(Last Updated on : 09/01/2012)
Farid ud-Din Attar is considered to be one of the greatest classical Sufi authors and literacy masters of the twelfth century. He had a great influence on his following Sufi authors and especially Jalaluddin Rumi was highly influenced by Attar. Farid ud-Din Attar was born in Nishapur, located in the north-eastern side of Iran and though there are some confusion about his exact timing of living, people believe that he lived for 100 years. As he was born in Nishapur, Farid ud-Din Attar is also popularly known as the Attar of Nishapur. Attar started his search for philosophical enlightenment at a very young age, when he went on pilgrimage to the holy place of Mecca. He also had an extensive travel throughout the area that includes the countries like Egypt, Damascus and India, before he finally returned to his home city.
Farid ud-Din Attar followed the path of poetry for spreading his message to the common men, just like the other famous classical Sufi author, Omar Khayyam. Farid ud-Din Attar wrote a large number of 114 books throughout his entire life, however, most of them are not available at the moment. There are around thirty works of Attar that can be found and among them, the book named "Mantic at-Tayr" (The Parliament of the Birds) is one of the most notable ones. Attar described a group of birds (symbolised the individual human souls) under the leadership of a hoopoe (symbolised spiritual master), in this collection. He described the birds to be in search for the legendary Simurgh bird (or the God). Attar actually taught the people an esoteric teaching on the presence of the Divine within them, through this tale. He also sketched the individual phases in human consciousness, though he represented them as happening to different individuals or to a whole community. Apart from "The Parliament of the Birds", Attar's other books like the "Sufic Divine Book" and the "Book of Counsel", are also well famous. In fact, Attar's work helps to maintain the social fabric and ethical standards of Islam.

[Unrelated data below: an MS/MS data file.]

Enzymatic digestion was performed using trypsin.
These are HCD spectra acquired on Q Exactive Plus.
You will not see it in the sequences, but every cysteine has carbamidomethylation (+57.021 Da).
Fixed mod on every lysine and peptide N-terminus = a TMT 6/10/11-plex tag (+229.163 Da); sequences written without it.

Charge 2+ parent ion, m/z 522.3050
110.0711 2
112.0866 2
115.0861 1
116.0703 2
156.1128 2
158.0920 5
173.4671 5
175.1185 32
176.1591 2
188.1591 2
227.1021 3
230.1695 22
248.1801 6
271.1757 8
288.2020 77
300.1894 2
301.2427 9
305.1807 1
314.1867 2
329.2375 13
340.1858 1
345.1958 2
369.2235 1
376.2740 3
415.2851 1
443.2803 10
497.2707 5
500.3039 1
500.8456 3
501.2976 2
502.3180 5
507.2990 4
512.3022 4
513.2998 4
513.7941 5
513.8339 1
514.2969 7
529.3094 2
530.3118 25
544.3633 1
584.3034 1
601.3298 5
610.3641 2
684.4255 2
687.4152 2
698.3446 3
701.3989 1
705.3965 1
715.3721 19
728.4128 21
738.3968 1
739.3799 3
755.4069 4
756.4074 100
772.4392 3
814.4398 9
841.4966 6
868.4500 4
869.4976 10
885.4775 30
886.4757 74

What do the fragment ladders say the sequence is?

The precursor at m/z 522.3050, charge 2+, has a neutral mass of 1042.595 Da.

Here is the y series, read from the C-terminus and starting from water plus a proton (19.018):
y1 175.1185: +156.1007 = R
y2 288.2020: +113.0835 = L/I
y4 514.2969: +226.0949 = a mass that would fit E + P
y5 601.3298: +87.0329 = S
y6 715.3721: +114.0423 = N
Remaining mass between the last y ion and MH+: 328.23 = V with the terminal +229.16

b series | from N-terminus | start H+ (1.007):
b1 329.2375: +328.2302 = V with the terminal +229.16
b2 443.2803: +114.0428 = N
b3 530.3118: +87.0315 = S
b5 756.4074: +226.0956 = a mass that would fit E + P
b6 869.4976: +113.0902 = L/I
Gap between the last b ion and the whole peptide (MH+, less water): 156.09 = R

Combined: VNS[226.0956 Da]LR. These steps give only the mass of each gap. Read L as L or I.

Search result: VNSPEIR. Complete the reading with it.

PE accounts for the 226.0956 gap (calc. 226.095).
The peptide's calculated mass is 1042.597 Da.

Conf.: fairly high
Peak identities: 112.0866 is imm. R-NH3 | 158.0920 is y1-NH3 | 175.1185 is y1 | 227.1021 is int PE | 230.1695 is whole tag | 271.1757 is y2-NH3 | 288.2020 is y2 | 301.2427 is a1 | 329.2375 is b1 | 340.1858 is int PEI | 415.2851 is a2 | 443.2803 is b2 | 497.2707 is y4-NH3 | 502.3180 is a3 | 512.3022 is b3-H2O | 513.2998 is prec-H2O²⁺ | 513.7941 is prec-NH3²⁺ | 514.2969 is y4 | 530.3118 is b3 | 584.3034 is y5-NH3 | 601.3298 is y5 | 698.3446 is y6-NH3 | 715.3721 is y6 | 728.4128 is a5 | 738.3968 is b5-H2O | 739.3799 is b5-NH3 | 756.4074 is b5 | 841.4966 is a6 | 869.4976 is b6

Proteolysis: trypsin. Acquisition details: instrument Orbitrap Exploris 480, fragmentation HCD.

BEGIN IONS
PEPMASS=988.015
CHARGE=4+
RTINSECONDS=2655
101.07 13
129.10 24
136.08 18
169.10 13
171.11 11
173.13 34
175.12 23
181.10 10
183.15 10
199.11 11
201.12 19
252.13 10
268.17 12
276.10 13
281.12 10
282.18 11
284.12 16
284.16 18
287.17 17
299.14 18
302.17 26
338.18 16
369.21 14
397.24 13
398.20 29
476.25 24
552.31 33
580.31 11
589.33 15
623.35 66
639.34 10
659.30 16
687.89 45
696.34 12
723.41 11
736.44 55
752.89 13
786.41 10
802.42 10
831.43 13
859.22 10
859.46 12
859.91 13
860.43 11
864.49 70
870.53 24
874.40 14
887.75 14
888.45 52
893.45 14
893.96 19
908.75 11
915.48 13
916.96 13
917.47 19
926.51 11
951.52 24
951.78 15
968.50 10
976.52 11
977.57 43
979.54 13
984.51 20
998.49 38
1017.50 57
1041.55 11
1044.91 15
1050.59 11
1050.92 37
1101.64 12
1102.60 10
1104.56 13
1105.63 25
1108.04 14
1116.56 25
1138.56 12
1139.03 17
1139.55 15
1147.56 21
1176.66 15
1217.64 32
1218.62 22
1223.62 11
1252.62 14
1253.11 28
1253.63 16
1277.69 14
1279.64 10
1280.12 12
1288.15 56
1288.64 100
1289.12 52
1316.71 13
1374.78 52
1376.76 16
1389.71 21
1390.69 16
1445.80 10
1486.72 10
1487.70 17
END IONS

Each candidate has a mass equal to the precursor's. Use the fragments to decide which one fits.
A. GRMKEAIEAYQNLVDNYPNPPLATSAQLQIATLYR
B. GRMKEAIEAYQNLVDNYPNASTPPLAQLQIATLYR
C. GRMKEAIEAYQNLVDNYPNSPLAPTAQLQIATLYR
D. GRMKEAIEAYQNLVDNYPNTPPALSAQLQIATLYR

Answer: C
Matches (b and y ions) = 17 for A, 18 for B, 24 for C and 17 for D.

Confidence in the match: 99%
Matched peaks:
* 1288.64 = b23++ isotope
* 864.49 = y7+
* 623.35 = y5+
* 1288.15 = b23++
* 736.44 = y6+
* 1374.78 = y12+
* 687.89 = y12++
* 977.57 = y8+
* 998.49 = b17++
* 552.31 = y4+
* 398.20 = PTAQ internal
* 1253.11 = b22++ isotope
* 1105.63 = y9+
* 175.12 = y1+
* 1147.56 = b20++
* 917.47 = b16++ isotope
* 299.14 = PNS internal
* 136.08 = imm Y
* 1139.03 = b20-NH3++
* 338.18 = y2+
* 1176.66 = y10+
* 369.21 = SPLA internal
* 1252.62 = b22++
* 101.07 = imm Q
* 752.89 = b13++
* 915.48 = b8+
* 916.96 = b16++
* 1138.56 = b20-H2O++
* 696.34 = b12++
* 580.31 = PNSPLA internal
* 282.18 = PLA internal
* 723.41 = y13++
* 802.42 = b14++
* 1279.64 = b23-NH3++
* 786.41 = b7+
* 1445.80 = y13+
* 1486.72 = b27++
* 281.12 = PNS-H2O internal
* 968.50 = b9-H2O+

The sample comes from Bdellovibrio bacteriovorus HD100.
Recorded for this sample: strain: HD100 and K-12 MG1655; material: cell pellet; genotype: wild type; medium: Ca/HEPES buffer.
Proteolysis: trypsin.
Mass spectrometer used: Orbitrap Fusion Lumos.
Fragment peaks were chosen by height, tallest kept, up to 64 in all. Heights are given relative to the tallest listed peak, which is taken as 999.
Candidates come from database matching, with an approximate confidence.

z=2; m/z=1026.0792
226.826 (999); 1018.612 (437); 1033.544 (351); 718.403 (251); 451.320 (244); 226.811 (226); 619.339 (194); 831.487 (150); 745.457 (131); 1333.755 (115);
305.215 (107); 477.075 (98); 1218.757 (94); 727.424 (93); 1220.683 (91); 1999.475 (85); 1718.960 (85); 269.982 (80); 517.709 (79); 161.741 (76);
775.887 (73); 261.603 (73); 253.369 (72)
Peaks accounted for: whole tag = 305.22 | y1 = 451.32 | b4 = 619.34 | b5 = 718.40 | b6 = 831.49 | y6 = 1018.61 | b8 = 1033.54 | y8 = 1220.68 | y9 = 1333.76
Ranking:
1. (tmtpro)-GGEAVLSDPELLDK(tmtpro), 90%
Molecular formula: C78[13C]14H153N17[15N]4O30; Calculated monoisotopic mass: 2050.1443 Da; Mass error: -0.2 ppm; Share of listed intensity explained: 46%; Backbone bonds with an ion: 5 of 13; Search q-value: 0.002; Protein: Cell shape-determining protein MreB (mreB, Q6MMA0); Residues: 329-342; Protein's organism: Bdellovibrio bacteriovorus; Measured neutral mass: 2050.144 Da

Farid ud-Din Attar has spread his own way of philosophical thoughts through his books to the people. Attar mainly dealt with the unawareness among the people of this world and said that they know nothing of themselves. He said that in such a state, they are like wax in the honeycomb and they can only get knowledge, when they get into the stage of the waxen candle and when light is emitted. Though he mainly followed the path of poetry, Attar's followers used the means of illustrative biography, fables, maxims and apologues, for spreading his message further. All those works not only contain moral teaching but also some allegories that describe specific stages in human development. Farid ud-Din Attar also nicely used the theme of a 'journey' or 'quest' for comparing the successive stages of the human soul in search of perfection. Attar said that what seems to be absurdity and is not, is better than the ignorance of the man who thinks it is absurd. Another teaching of Attar was regarding light and he said that the true lover finds the light only if, like the candle, he is his own fuel, consuming himself.